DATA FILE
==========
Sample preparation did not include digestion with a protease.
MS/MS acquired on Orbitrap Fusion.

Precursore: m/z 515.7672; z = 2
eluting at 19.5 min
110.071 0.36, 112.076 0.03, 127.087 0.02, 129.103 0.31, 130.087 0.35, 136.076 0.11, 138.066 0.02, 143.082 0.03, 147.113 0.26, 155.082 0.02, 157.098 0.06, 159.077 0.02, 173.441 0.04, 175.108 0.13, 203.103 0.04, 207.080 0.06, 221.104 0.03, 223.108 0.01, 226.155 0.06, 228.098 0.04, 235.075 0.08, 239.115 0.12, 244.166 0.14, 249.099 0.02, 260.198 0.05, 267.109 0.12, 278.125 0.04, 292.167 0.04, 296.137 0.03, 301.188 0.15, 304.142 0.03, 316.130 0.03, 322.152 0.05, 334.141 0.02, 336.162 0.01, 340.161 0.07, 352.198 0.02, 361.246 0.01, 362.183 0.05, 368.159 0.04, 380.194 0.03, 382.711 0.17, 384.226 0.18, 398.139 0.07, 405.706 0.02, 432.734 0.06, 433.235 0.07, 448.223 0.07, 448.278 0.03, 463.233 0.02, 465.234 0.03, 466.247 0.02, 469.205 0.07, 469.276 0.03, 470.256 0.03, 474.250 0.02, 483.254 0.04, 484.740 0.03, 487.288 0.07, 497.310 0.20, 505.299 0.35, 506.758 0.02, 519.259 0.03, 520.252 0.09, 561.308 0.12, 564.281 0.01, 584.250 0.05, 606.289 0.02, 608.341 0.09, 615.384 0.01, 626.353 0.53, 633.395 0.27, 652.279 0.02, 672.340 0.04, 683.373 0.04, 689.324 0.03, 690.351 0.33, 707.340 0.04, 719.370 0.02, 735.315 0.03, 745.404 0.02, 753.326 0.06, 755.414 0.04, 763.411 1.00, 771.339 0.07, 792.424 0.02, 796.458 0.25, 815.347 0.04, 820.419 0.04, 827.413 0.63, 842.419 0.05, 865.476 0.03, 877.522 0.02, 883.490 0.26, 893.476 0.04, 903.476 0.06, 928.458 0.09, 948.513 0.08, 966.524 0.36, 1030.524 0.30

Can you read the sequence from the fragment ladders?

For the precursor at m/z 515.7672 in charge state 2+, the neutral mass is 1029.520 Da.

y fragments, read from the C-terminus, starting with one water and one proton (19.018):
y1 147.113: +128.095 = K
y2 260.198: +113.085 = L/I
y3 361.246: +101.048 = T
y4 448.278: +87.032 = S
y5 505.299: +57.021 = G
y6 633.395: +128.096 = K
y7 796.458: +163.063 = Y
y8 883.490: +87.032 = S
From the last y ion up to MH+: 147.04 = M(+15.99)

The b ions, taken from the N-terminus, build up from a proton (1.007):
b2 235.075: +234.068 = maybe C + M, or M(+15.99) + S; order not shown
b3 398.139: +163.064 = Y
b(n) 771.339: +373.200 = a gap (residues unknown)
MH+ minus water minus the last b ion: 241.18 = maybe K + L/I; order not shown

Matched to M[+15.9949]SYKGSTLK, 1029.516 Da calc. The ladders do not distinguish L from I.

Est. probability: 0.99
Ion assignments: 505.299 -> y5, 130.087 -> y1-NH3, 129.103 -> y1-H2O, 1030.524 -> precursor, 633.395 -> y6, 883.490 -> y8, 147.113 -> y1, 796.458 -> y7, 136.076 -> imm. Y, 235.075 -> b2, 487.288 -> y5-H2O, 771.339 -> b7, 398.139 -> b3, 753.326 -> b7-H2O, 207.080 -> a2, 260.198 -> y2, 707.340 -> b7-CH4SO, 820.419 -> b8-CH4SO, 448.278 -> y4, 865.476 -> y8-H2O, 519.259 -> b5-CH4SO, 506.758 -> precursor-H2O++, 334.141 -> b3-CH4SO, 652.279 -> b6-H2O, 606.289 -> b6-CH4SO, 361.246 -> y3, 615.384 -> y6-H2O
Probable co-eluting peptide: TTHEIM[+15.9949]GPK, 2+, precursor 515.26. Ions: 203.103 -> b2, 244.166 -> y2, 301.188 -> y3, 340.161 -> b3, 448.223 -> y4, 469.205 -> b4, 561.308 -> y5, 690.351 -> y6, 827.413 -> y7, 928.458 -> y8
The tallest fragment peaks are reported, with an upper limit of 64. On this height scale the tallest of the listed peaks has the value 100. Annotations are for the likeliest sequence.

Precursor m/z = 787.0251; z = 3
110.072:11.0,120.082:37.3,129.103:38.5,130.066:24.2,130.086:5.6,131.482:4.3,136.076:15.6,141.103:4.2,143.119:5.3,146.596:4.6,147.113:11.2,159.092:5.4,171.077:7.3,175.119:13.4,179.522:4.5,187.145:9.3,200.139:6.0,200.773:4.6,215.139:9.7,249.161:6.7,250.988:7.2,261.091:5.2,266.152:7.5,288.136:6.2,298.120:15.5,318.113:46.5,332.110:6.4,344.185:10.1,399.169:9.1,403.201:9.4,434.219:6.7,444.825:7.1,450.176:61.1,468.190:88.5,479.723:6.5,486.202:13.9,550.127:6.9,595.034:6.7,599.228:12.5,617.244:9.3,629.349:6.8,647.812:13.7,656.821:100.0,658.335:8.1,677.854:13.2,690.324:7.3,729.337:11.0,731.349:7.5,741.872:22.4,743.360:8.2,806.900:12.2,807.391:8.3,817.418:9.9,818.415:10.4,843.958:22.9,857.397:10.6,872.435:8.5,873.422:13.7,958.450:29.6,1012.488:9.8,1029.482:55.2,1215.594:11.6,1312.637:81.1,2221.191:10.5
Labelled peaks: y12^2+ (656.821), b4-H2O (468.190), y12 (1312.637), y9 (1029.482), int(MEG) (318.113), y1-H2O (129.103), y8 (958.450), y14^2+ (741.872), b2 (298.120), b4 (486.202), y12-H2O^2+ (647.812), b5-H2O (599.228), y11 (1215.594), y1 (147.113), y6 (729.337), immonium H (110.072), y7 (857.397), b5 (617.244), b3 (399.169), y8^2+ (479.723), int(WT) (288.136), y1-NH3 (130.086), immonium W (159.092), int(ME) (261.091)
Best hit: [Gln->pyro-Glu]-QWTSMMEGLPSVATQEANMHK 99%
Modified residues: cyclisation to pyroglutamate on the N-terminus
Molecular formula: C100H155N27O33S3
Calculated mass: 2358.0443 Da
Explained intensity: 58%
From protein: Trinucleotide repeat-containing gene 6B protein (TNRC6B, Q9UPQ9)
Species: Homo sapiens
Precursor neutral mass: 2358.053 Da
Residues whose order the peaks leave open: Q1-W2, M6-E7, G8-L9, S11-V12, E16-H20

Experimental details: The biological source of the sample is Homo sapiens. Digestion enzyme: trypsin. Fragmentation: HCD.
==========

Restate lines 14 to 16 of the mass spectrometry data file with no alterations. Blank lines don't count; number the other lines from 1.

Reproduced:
y6 633.395: +128.096 = K
y7 796.458: +163.063 = Y
y8 883.490: +87.032 = S